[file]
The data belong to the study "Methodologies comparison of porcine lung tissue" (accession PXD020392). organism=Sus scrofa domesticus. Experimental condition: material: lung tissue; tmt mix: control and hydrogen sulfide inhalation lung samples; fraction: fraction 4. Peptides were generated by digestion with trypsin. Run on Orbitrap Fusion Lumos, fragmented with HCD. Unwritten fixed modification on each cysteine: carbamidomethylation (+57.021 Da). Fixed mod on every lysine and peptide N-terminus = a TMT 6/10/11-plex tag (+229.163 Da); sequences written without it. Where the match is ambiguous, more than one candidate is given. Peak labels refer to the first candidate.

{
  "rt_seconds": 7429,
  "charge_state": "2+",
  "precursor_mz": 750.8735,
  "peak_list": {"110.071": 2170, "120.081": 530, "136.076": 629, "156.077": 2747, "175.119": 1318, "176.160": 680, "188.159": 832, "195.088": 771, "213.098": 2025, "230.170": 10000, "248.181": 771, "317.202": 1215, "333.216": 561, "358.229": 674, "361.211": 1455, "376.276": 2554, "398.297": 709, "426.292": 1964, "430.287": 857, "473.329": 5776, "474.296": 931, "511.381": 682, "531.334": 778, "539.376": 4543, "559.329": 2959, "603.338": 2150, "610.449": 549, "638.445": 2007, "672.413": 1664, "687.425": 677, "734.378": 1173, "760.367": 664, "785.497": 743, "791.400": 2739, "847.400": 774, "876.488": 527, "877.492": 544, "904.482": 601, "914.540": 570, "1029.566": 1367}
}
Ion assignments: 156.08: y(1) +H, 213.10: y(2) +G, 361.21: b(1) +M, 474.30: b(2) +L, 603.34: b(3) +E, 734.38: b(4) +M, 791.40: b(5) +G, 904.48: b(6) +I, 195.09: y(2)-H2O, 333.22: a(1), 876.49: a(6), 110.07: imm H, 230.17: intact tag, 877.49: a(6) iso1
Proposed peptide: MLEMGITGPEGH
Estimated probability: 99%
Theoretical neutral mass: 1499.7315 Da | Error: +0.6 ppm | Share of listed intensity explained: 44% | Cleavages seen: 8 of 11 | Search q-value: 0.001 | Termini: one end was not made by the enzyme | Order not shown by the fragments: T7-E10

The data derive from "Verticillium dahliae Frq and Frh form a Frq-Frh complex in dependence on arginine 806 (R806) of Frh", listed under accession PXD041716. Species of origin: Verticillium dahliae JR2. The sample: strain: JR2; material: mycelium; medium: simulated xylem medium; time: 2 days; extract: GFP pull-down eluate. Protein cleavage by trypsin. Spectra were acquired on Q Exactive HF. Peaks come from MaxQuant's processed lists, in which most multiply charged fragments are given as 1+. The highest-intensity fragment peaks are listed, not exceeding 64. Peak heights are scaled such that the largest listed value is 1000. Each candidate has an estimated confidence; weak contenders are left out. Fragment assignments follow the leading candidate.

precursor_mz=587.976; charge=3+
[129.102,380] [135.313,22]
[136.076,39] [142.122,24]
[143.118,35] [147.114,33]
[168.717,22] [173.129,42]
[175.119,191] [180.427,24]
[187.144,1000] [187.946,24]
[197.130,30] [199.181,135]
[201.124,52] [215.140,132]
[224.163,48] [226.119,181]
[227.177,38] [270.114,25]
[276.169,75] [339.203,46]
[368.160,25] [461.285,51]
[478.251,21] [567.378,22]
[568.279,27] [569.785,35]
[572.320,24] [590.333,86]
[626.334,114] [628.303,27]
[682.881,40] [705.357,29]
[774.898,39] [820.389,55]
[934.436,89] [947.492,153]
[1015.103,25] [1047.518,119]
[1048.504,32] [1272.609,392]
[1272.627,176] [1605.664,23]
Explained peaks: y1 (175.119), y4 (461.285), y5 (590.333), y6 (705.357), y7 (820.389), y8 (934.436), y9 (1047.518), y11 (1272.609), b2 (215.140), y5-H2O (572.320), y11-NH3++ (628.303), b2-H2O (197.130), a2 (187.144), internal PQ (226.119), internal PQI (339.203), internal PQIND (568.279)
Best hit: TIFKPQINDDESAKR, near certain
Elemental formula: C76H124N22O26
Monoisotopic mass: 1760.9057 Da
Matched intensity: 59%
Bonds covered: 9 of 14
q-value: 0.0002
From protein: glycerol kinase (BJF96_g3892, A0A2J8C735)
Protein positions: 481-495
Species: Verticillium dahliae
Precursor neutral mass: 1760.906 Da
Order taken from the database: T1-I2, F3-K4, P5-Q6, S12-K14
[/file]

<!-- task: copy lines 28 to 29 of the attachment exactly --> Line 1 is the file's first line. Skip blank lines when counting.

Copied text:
[572.320,24] [590.333,86]
[626.334,114] [628.303,27]